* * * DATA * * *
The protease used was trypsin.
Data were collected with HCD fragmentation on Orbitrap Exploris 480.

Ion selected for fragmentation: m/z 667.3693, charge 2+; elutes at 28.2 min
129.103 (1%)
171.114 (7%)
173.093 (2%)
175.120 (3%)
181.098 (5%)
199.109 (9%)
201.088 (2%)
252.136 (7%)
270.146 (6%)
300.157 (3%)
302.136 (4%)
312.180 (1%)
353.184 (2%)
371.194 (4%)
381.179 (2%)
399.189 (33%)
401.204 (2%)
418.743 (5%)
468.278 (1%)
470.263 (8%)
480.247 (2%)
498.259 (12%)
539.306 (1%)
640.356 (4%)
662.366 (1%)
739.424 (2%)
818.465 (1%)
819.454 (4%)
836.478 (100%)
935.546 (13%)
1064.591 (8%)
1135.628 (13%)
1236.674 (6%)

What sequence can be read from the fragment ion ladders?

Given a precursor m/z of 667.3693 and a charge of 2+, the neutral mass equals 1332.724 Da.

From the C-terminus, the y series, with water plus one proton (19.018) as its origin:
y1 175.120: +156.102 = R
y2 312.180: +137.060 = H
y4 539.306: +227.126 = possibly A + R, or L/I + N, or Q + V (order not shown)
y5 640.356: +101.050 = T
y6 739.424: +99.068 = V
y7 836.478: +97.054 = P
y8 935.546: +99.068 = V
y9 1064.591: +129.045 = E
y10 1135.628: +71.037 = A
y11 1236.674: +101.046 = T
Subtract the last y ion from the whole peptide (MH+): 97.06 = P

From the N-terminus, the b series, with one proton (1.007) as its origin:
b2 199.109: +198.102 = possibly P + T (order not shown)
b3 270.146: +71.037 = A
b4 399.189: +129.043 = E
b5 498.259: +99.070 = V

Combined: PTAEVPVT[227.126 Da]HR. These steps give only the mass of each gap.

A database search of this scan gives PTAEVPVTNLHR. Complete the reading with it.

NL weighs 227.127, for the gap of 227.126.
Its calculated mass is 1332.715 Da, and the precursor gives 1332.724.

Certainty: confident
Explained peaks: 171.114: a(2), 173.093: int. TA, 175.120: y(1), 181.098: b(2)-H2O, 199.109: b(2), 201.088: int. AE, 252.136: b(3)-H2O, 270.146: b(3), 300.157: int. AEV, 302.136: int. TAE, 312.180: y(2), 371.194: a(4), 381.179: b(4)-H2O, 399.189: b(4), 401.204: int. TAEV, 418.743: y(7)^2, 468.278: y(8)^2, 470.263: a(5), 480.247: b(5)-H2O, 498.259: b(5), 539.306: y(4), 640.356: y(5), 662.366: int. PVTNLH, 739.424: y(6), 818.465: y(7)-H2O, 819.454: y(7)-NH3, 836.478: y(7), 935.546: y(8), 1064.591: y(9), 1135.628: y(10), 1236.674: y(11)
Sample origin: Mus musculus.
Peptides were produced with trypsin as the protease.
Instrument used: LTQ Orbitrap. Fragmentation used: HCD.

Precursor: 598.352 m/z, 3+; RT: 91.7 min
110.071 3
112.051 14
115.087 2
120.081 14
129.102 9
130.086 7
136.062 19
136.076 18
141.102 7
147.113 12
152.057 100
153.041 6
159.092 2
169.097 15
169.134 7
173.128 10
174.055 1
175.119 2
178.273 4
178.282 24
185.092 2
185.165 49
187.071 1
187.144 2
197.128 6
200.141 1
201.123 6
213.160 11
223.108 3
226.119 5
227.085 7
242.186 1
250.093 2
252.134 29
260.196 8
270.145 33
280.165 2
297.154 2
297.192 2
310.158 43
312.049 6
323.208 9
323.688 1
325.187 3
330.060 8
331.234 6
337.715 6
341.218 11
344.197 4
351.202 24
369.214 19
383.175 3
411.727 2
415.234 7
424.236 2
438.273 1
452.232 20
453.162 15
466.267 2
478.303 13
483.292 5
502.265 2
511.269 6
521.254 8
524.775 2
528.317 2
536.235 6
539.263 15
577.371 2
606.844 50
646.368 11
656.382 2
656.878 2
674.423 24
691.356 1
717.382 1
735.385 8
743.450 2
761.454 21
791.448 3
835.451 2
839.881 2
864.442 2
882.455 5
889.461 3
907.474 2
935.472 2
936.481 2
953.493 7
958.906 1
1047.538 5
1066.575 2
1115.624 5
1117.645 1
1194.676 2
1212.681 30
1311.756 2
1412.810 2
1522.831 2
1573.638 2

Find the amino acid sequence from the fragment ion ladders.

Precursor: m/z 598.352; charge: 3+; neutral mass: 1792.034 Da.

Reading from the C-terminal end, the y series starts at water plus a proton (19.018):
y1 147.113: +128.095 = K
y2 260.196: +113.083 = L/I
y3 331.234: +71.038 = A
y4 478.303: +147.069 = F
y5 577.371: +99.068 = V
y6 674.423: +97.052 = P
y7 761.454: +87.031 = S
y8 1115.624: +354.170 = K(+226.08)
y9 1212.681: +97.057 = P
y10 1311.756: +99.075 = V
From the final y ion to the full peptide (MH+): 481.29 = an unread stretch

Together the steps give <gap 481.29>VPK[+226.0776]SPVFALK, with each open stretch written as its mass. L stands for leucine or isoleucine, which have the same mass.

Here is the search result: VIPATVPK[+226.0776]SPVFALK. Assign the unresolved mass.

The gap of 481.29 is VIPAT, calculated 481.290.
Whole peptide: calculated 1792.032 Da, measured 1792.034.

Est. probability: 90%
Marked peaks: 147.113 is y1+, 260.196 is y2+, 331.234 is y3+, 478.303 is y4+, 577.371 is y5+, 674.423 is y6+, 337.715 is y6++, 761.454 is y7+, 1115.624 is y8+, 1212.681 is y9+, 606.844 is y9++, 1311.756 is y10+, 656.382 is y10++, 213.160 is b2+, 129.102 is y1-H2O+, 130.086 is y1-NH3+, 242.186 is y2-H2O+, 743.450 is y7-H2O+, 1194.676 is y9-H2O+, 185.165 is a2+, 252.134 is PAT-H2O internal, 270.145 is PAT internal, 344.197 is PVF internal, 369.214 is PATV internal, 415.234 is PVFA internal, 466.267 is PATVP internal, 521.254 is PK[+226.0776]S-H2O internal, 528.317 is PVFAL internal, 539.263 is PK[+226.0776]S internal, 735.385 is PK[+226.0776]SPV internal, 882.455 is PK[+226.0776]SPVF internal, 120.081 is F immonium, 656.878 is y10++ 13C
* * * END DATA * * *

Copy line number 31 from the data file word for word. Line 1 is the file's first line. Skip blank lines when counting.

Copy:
819.454 (4%)